Steve Jobs missed an opportunity with his last words.

Newser is reporting that Steve Jobs’ last words were “Oh, wow.”  Frankly, I think he missed a golden opportunity to go out the Apple way.  It would have been so much better if he said, “iWow.”

On  another Jobs’ related note, the guy was a major league jerk.  He took pride in parking in handicap spots because he didn’t like to be told what to do.  Sure he changed the world, but I’m no longer comfortable celebrating a man who seemed to have a total disregard for every other human on the planet.  I have no problem celebrating his achievements, but I’m not a fan of the man, but I totally dig rhyming.

Sorry to all you iJobs out there, but it had to be said… even though he’s dead! (Double rhyme)

The ghost that punched me – A bizarre but true story

In the basement on Christmas morning – Can you see a ghost in the room?

I got an urgent email from the mother of a young fan of The Oz Chronicles desperate for my help. Her son had a report the next day that included bio information about me. They had a list of questions for me to answer, and I happily answered and sent them back as quickly as I could. I’m not going to lie. It’s flattering to be part of a classroom assignment and discussion. Most of the questions were simple enough to answer. In fact, the only one that stumped me was the last one.

Trivia -Things about the author that may be unique, unusual, or intriguing.

My nature is to be boring. I don’t go to a lot of parties. Stephen King isn’t calling me to meet in NYC for a slice and interesting conversation. Nor is he calling me to for some uninteresting conversation. He’s just not calling me. I live a sparse, yet fulfilling life with my wife (and pets). So, I don’t exactly come across unique, unusual or intriguing moments too often. I had to get in my way back machine and find something that didn’t completely disappoint my young fan and ruin his report.

It being so close to Halloween, I decided to share a scary story I rarely share with people. And, lucky for you, I’ll share it here with you on the blog today. It’s going to make me sound a bit flaky, but I swear it’s all true, and it may explain why I like Horror stories so much. This is the absolutely true tale of the ghost that lived in the basement of one of my childhood homes, and it was far from a friendly ghost.

My family moved five or six times when I was a kid. For a young kid, it’s a struggle to fit in living in one place. The struggles are compounded when you find yourself in a new school system every few years. I guess that’s where my ‘loner’ persona took hold. When I was 12, we moved into a house in Highland Ridge subdivision in Chattanooga, Tennessee. It was your typical middle class neighborhood before the days of McMansions and the free fall of mortgage industry. The homes were modest and affordable.

The home we lived in was on the opening bend of a cul-de-sac. It was a two-story dwelling with a main floor and a basement. The basement was where all the trouble took place. It was a nice, large area that was 90% finished when we moved in. It had a bar for entertaining, full bath and two rooms off the main/open area. One room was finished. It had two windows that looked out into the backyard and the side yard. The other room was situated in the back of the basement. It was unfinished when we moved in. It was smaller than the other room and because of its location, it didn’t have any windows. In essence, it was a storage room.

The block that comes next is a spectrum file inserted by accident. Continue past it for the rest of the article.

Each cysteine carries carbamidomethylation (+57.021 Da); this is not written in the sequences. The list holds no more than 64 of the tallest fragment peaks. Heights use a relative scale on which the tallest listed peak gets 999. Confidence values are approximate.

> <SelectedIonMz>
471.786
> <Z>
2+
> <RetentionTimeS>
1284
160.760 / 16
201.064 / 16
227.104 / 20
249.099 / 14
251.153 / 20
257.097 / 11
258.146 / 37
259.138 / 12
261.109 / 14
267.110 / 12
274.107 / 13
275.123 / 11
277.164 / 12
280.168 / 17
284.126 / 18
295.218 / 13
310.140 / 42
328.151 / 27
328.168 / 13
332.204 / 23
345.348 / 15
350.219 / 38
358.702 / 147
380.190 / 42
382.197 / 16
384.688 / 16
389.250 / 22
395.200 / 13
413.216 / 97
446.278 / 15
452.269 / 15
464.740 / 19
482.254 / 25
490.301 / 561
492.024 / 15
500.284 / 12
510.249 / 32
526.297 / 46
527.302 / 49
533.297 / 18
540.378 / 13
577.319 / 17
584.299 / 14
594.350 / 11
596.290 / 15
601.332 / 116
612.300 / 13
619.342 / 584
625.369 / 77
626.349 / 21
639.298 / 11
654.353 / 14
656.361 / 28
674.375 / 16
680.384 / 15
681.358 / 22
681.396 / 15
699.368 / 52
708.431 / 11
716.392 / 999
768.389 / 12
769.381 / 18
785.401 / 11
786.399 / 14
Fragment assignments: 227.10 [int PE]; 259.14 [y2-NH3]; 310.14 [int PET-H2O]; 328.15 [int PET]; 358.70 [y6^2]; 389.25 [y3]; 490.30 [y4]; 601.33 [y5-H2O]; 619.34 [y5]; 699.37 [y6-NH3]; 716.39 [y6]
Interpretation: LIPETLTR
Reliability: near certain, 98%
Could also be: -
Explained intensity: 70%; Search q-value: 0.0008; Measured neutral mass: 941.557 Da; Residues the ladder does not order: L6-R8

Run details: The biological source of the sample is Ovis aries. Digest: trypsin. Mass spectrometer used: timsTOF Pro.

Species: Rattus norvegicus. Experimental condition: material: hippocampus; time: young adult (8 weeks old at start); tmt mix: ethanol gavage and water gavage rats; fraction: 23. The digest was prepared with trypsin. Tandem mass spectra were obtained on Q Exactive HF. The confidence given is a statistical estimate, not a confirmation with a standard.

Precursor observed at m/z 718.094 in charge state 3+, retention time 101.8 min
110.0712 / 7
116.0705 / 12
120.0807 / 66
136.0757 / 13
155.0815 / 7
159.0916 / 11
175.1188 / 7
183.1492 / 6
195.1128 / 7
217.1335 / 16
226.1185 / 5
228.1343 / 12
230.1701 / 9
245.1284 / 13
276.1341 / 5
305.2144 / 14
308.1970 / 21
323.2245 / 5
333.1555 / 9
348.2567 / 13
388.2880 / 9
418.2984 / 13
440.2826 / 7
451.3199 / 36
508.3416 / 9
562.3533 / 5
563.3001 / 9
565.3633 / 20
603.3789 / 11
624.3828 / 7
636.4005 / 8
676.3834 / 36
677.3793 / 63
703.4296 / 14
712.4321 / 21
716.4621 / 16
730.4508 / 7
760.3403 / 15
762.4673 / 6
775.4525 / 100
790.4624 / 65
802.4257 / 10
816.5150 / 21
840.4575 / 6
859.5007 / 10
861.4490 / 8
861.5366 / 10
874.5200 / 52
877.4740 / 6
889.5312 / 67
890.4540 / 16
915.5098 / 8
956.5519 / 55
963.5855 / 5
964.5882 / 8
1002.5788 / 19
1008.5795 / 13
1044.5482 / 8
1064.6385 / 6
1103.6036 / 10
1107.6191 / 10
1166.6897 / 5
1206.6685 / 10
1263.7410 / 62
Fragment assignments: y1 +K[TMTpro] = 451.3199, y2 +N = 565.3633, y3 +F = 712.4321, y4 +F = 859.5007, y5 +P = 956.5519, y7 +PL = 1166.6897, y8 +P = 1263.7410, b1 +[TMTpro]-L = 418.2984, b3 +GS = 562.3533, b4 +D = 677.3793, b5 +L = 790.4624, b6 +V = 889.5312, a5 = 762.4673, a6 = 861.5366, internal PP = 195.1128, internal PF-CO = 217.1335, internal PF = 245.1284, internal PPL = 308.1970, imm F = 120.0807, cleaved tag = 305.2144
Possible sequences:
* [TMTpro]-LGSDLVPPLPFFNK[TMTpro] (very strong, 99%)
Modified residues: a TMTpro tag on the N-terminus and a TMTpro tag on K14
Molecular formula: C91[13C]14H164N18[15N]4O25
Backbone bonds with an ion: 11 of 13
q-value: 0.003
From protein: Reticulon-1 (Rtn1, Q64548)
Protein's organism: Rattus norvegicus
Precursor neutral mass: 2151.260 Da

My parents quickly had the room finished and converted into another bedroom for guests. At the time, we had a Beagle/Dachshund mix named Wendy. She was the sweetest dog on the planet that we adopted when she was an adult. She took to our family quickly and almost immediately made herself at home.

Wendy did not like the basement. Whenever I would go downstairs, she stood at the top of the stairs and whimpered. Initially I thought it might be because she didn’t know how to navigate the stairs, so I carried her down them on one occasion and set her down on the bottom landing. She surveyed the basement, growled and bolted back up the stairs. It was unsettling.

The room in the back of the basement did not feel right, even after my parents had it finished and furnished with a bedroom set. It was ten degrees colder than the rest of the house and when you shut the door and turned off the lights it was pitch black. You literally couldn’t see your hand in front of your face. As unnatural as the room felt, I always felt drawn to it. It was just spooky, and part of me loved to be scared.

I made friends with the boy across the street, Billy. Billy had stories about the family that lived there before me that weren’t exactly flattering, particularly about the young man that lived in the basement. He was weird, mean, a biker. The rest of his family seemed to be frightened of him. The police were called on more than one occasion to deal with domestic situations.

One day, Billy insisted, the young man just disappeared. No one knew what happened to him. The family moved out of the house shortly thereafter. Now, looking back, I can’t attest to the accuracy of Billy’s stories. He was eleven and did take a certain amount of joy in scaring the hell out of people. But, if he did make the stories up to scare me, he proceeded to scare the hell out of himself, too. Billy genuinely did not like that room.

One night, Billy and I decided it was time to man up. We would sleep in that room. We settled into the bed, and I mustered up all my courage to turn off the light. I rolled over on my side, facing away from Billy. He lay flat on his back. Surprisingly, it wasn’t long before we both dosed off.

Before I tell you this next part, it’s important to remember my position in the bed. I was on my side, facing away from Billy.

At about 3:00 AM, I was punched squarely in the face. It startled me, hurt me, and angered me. My instinct was to turn, sit up and punch the only other person in the room which was a pretty good trick because the room was completely dark. Billy woke up with a start. “Hey! What did you do that for?” he asked.

I couldn’t see him, but I imagine he was rubbing his cheek. “You hit me!” I said.

“No, I didn’t! You hit me!”